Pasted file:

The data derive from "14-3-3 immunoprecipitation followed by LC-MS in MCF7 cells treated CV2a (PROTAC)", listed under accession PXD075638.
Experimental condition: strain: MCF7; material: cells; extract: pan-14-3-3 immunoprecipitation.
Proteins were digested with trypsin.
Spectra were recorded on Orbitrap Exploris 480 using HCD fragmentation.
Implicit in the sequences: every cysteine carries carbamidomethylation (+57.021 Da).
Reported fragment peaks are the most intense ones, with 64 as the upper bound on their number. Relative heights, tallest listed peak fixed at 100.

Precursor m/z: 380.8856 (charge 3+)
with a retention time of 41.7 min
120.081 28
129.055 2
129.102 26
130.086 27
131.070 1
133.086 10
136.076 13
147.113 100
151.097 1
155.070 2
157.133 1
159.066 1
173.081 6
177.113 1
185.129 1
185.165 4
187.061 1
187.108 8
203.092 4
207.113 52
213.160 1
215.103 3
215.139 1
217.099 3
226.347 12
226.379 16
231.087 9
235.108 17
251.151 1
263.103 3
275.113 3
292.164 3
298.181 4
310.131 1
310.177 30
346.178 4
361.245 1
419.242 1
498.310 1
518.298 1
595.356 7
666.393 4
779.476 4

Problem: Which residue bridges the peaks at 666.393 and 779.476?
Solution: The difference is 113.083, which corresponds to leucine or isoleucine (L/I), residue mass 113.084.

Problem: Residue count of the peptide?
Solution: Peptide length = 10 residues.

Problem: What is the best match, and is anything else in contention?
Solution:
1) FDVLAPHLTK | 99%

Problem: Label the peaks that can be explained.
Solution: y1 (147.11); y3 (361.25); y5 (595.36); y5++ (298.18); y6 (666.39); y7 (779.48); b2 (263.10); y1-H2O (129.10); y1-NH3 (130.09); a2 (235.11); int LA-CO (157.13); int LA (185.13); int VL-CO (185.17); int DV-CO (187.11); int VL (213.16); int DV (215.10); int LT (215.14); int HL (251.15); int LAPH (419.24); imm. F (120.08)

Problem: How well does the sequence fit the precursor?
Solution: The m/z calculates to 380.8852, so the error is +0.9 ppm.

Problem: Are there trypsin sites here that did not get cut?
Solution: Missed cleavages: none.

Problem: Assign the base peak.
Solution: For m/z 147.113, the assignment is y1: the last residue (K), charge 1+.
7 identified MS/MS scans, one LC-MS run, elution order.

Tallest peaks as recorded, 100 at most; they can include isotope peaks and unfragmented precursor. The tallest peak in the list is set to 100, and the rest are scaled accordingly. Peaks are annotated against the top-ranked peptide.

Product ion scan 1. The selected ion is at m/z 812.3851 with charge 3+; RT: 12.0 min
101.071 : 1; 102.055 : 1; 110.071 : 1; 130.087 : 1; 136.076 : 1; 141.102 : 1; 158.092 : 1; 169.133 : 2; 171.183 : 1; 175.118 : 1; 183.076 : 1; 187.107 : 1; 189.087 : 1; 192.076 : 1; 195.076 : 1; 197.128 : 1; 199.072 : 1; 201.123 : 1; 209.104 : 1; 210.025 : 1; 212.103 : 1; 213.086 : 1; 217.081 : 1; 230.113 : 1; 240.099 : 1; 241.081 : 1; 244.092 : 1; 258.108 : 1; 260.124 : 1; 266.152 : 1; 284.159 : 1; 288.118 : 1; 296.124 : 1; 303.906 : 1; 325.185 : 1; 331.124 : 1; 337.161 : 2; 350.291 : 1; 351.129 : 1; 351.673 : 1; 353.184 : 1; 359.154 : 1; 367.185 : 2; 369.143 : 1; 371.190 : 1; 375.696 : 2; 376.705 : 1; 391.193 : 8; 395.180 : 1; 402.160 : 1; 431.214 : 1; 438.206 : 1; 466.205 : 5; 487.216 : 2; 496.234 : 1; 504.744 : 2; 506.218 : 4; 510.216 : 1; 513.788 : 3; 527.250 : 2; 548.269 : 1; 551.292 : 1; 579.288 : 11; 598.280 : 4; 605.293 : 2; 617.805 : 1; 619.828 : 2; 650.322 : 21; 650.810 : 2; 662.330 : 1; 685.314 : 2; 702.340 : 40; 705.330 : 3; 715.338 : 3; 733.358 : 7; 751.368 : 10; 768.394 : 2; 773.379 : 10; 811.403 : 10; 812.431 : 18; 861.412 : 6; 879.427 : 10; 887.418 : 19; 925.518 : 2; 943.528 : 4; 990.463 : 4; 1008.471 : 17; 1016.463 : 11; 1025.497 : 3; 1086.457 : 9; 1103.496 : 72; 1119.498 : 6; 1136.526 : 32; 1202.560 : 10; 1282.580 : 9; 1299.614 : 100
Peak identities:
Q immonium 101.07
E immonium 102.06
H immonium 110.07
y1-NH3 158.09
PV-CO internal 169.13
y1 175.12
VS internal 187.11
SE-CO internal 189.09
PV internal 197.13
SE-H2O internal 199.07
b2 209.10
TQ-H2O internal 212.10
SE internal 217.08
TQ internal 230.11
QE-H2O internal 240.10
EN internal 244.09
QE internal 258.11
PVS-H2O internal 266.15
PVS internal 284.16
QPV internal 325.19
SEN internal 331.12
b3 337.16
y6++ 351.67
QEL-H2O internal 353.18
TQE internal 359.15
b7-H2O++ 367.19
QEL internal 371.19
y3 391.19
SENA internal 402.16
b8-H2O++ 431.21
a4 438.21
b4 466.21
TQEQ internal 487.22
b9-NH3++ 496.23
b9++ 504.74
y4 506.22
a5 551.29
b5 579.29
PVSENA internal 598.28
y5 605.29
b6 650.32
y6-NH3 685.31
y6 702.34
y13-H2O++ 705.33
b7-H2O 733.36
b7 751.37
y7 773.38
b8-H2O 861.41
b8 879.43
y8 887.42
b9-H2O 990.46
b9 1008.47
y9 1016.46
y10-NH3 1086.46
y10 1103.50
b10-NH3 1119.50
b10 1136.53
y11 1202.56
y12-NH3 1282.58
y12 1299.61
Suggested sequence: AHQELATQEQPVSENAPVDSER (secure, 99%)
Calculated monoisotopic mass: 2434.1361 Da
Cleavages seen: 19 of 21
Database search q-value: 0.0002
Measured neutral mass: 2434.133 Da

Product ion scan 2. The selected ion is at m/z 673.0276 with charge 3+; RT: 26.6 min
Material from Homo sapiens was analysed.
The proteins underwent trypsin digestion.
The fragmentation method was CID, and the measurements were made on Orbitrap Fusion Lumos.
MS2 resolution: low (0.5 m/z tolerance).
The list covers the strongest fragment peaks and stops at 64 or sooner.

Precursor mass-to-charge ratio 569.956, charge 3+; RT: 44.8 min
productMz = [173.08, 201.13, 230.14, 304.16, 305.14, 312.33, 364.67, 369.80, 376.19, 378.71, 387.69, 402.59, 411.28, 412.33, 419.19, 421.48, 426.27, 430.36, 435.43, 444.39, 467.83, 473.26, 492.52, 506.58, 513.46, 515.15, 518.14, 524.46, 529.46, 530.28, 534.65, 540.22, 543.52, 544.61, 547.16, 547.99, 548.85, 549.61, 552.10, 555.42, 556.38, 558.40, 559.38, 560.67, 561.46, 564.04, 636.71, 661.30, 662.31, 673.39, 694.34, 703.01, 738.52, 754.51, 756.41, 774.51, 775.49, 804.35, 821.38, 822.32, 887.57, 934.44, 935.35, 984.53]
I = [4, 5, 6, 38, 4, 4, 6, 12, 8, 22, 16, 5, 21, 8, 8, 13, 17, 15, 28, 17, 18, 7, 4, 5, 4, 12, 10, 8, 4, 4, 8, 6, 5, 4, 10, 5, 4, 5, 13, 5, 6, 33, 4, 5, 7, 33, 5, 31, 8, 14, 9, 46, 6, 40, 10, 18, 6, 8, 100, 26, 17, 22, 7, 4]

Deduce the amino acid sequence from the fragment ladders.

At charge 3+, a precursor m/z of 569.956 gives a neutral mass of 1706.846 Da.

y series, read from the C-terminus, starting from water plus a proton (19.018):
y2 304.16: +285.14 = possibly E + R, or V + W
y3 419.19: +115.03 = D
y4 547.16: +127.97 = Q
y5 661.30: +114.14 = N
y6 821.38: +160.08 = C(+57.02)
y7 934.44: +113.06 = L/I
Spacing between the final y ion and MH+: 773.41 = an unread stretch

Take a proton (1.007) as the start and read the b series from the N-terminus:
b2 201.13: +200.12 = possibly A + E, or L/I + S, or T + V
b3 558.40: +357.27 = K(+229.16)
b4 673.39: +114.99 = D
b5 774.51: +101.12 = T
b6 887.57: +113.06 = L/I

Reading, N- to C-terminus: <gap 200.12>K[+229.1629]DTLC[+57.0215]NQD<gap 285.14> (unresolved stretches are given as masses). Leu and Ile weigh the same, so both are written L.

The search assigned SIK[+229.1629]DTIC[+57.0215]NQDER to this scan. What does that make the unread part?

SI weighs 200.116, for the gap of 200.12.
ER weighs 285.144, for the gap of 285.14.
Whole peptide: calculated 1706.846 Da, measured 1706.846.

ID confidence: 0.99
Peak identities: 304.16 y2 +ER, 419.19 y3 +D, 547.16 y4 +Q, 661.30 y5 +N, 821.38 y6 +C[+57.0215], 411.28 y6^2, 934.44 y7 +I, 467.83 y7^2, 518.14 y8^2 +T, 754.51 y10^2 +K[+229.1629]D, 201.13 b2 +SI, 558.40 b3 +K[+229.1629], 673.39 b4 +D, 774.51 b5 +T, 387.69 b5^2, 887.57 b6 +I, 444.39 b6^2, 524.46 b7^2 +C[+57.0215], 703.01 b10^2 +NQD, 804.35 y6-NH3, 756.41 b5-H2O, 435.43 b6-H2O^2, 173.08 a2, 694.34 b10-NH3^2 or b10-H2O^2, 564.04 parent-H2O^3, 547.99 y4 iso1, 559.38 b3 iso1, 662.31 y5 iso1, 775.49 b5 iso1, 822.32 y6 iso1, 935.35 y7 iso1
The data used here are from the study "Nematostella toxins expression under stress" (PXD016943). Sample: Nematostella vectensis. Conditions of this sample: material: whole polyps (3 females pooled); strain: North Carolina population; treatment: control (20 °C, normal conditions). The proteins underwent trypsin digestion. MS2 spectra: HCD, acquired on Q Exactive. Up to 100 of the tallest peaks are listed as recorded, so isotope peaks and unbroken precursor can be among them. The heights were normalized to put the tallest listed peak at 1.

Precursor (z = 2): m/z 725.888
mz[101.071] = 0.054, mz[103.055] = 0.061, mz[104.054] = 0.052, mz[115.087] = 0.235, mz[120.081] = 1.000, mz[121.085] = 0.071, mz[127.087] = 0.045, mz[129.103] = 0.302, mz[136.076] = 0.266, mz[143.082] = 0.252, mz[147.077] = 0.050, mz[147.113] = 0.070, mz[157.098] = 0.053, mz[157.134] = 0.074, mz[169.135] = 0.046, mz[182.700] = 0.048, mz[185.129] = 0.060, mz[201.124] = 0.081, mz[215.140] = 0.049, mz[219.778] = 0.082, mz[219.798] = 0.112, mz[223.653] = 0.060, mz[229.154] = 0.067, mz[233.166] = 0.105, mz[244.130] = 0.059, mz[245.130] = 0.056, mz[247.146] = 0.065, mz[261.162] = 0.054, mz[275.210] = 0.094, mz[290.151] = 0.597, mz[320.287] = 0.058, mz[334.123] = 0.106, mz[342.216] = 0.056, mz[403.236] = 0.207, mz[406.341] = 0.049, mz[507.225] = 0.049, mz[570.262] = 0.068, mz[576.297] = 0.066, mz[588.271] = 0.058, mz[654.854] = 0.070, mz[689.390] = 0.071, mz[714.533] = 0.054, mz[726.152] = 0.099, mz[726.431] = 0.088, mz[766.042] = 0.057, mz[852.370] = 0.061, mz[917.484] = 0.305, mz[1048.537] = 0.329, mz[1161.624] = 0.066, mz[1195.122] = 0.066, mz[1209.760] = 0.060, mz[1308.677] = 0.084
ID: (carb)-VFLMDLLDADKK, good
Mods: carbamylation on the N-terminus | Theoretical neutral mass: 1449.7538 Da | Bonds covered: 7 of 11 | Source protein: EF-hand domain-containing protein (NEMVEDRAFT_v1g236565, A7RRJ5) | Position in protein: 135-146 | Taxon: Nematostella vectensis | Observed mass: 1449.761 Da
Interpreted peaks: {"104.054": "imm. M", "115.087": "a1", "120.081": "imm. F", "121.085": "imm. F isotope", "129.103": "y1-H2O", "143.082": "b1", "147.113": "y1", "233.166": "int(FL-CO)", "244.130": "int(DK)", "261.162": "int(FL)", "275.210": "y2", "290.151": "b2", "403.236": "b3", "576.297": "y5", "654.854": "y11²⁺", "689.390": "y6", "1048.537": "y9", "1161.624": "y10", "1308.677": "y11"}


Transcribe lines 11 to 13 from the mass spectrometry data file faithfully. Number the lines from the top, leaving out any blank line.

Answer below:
129.102 26
130.086 27
131.070 1